Sensory Issues Aren’t Always What They Seem

I feel like, by now, autistic sensory issues are pretty well known.  If you are autistic, you’re intimately familiar with GoodFeel/BadFeel, food textures, etc.  If you’re a parent of an autistic kid, you know certain sounds, smells, and textures are great and others Must Not Be Allowed.  Knowing these issues and how to work around them is key to thriving as an autistic person in the NT world.  So here’s a tip for parents (and anyone else working on figuring out their sensory issues): sometimes sensory issues aren’t what they seem.

Years ago, long before I received my diagnosis, I was talking one day with a lady who worked in my building.  She mentioned that her young ND son (maybe 8 years old or so?) refused to use soap when he bathed and she didn’t know what to do about it.  She said they’d tried changing scents, using unscented products, body wash instead of bar soap, everything they could think of, but still he refused to touch it.

I didn’t have the vocabulary or the thought process at the time to explain it to her, but I kind of instinctually understood.  Here’s what I would tell her if we were having that conversation now:

The worst part about most soaps and body washes for me is that they either dry out my skin or leave a residue on me and either of those things makes everything I touch feel weird/bad/Not As It Should.  As an adult, I’ve found a few body washes, hand soaps, etc. that don’t mess with my tactile perception and I only buy those.  In public, where the soaps are inevitably antibacterial and harsh, I carry one of the two hand lotions I can use that don’t make things feel weird to the touch and I use that after those soaps to mitigate the effect.  Also, as an adult, I can force myself to wait it out while my skin recovers, highly unpleasant though it is.

But when I was a kid, it was easier to just sit in the tub until my fingers got wrinkly – my skin came back from that faster than it did from the soap (I still couldn’t bear to touch anything for about an hour after a bath, anyway).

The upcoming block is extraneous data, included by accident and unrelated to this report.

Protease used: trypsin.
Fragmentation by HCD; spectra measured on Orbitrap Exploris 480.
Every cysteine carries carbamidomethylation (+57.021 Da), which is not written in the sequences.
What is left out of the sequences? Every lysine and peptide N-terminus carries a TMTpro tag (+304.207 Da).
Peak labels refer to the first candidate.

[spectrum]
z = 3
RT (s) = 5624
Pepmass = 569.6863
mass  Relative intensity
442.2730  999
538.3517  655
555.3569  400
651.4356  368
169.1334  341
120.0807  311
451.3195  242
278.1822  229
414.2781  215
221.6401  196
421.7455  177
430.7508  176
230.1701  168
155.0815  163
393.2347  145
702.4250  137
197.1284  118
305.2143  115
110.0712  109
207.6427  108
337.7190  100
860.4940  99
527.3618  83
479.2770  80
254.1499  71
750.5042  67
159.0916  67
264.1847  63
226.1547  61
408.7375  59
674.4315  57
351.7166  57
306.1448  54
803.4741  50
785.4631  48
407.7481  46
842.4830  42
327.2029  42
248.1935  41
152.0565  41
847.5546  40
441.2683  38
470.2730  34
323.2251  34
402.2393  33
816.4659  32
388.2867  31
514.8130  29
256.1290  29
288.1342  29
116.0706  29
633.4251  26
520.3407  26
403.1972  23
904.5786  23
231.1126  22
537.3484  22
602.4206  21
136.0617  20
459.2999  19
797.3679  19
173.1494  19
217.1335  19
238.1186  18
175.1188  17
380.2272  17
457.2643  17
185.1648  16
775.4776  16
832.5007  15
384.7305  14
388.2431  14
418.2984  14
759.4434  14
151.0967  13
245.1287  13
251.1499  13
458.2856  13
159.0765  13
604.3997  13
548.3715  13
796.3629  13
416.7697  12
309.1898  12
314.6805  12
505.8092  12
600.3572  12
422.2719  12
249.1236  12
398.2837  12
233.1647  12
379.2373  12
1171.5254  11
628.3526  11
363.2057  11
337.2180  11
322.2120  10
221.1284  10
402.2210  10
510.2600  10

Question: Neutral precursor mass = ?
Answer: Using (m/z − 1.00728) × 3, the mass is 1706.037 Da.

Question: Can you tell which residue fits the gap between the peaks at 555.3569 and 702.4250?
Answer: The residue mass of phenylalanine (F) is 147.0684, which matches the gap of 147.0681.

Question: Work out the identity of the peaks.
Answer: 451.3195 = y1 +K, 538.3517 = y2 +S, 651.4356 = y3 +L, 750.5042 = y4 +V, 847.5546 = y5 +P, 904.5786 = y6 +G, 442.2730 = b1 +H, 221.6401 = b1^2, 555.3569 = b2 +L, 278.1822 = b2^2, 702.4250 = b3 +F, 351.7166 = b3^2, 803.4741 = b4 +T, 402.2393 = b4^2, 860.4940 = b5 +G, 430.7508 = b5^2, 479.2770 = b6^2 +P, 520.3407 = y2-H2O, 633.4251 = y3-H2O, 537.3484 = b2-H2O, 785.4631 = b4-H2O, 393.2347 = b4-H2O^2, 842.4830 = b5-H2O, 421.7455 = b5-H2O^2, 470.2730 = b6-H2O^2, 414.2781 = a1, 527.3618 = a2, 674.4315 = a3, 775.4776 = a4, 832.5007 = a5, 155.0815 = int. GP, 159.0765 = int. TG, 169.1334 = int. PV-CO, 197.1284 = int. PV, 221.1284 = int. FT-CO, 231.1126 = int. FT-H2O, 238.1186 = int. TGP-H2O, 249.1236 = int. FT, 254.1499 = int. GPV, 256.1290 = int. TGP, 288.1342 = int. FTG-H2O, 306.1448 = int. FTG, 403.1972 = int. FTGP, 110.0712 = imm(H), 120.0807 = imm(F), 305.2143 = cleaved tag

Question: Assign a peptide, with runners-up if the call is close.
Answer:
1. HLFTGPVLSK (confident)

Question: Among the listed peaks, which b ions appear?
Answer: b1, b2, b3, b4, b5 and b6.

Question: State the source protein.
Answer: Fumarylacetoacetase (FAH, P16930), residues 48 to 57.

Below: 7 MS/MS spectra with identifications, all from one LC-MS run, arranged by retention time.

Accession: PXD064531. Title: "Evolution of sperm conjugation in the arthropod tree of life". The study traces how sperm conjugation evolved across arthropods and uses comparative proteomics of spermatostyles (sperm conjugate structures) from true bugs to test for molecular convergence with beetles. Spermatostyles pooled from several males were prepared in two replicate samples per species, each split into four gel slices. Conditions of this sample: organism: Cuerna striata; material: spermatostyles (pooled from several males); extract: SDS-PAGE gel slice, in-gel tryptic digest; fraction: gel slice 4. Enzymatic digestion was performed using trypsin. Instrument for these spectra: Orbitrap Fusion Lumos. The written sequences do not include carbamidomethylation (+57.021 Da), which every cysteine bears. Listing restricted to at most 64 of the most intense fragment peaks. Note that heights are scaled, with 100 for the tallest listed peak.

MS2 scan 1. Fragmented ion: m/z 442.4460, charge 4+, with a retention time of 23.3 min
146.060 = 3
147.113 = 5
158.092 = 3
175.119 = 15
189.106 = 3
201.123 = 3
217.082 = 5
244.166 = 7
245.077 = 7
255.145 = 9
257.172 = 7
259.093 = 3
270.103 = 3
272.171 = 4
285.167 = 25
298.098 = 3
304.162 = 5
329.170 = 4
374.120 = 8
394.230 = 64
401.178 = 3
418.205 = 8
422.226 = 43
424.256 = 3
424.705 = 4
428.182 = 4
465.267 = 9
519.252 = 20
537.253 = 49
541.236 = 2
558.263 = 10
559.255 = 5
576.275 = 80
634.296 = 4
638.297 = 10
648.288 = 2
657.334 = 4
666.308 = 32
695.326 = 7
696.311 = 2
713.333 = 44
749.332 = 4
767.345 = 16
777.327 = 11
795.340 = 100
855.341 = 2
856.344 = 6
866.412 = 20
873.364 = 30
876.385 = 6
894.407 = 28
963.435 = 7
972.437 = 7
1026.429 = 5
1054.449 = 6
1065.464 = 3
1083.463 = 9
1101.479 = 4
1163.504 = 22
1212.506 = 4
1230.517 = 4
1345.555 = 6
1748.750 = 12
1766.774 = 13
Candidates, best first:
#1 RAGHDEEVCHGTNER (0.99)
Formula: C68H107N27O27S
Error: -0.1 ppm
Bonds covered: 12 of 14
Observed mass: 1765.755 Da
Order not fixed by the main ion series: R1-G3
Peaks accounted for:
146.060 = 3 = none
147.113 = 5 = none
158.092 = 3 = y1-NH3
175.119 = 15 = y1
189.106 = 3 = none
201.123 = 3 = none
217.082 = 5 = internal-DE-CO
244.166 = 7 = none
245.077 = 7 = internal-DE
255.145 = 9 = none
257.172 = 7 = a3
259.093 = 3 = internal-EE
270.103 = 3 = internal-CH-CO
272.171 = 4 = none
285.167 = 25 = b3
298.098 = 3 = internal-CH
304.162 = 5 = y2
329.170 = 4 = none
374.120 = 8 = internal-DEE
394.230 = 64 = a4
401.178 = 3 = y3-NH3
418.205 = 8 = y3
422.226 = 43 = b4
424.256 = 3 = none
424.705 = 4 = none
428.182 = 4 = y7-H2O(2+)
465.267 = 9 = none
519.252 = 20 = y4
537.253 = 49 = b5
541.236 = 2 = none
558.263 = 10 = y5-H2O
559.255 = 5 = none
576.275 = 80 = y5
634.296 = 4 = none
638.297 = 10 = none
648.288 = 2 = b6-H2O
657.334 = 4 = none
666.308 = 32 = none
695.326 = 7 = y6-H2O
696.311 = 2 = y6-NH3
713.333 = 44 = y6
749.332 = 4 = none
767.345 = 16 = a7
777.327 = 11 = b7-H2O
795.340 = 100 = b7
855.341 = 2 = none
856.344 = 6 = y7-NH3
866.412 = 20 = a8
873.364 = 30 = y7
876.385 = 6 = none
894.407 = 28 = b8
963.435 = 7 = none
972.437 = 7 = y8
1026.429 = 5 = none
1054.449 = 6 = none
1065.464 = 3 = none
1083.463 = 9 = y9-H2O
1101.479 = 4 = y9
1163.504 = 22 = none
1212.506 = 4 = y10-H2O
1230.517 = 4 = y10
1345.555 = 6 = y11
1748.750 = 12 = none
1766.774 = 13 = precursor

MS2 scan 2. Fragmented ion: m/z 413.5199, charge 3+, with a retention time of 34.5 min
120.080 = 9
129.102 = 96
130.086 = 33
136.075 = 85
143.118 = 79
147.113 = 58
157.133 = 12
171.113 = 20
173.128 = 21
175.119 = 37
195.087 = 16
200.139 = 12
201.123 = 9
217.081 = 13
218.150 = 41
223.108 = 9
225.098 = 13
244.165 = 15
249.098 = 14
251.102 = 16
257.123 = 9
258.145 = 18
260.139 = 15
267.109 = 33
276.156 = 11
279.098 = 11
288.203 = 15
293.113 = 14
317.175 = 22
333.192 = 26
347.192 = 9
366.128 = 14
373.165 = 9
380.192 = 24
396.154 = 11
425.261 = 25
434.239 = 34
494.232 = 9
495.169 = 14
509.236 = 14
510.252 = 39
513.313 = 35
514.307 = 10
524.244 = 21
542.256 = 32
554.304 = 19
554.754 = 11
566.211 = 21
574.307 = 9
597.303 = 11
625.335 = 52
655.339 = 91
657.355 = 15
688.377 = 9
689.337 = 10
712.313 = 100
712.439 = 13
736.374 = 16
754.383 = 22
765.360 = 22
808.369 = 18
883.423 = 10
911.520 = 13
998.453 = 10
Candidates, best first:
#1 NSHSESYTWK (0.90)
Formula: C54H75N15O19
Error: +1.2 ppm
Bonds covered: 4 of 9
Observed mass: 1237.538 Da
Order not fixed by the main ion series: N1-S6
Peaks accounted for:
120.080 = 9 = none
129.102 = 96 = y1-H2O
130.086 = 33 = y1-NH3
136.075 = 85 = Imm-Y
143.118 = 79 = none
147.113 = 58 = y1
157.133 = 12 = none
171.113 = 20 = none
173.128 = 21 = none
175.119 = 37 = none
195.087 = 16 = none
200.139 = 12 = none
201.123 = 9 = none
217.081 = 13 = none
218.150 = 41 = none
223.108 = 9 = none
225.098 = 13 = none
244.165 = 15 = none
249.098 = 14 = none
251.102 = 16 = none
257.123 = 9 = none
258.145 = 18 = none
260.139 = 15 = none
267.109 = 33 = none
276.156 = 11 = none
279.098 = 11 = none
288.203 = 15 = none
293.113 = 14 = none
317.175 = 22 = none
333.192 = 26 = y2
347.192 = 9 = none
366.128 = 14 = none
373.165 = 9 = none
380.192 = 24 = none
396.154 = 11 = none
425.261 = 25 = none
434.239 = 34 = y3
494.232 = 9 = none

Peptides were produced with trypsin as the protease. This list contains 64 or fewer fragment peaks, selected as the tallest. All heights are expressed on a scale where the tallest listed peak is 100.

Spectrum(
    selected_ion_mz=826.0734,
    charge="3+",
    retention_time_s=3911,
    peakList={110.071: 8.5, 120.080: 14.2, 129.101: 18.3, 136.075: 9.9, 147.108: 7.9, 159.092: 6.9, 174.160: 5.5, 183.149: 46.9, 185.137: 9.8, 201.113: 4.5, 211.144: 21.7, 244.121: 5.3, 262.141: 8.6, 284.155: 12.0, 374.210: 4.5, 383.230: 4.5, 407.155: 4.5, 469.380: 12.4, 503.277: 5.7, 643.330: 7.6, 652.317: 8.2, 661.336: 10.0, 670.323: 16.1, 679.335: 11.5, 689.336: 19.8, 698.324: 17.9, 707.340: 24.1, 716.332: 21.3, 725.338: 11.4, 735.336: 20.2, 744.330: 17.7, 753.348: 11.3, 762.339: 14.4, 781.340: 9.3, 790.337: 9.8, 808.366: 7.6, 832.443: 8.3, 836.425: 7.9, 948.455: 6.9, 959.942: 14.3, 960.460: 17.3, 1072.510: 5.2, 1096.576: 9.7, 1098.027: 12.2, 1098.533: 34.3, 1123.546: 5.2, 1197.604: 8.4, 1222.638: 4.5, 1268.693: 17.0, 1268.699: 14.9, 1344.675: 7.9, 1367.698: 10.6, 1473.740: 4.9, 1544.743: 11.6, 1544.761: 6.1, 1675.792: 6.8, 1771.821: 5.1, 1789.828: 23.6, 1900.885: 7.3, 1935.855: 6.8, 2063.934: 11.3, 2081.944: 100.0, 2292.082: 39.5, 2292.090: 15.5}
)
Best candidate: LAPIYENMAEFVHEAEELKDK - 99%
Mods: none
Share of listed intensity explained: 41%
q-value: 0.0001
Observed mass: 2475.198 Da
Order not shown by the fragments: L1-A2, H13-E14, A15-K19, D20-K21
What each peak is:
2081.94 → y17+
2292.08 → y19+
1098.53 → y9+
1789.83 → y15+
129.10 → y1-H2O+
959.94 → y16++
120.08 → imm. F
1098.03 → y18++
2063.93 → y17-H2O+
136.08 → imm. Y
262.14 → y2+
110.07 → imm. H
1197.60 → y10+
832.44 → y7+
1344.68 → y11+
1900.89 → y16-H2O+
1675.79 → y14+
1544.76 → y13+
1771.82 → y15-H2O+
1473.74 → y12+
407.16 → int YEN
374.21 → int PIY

This is a great example of how you have to look beyond when dealing with autistic kids.  Just as behavior is never just one thing, a sensory issue may not be about the immediate experience – but about the Result.  If your kid can’t explain to you because of lack of vocabulary, lack of understanding, or being non-verbal, you have to think further.

Refusal to use soaps could be about how it makes everything else feel afterwards, instead of about slimy texture or an offensive smell.  An autistic child might refuse a certain food, not because of the texture or taste but because it gives them gas or diarrhea (we are very prone to digestive issues but they might not tell you – I never told my parents).  Or that food might always be served with something else that does that and they’ve decided it’s guilty by association. 

I refused all grilled cheese sandwiches for about 12 years because in the third grade I fainted after taking a bite of one.  I wasn’t that fond of cheese at the time anyway, and I associated the taste with the feeling of dizziness and the moment my vision greyed out.  So I just said I hated grilled cheese for years.

It won’t always be easy to figure these things out.  Sensory experience + result = other sensory experience is an equation with millions of permutations.  As a parent, the best thing you can do is give your child the vocabulary to describe things.  Offer them ideas – Does it taste bad?  Does it smell too strongly?  Does it make your tummy hurt?  Does it make your head hurt?  Does it make things feel strange when you touch them?  Does it make your skin feel weird?  Does it make you dizzy?  There are lots of options for describing a sensory experience other than just “good” or “bad”, but kids often need those words modeled for them before they can learn to parse the feelings out on their own.  If you’ll open your mind to think further than 1 sensory experience = 1 result or behavior, you may find solutions to more struggles and give your kids more tools to navigate this world.

A child's hands, covered in paint, holding a rag that's also soaked with various colors of paint on a paint-stained table. White and blue text on a purple background reads "Sensory Issues Aren't Always What They Seem"

Do you have other examples of a sensory issue being about the result instead of the immediate experience?  Do you have any sensory aversions that come from “guilt by association”, like my thing about grilled cheese sandwiches (I also have an issue with anything that smells like coconut, because of the sunscreen we used as kids)?  What’s the best way you’ve found to help kids describe and narrow down their sensory reactions? 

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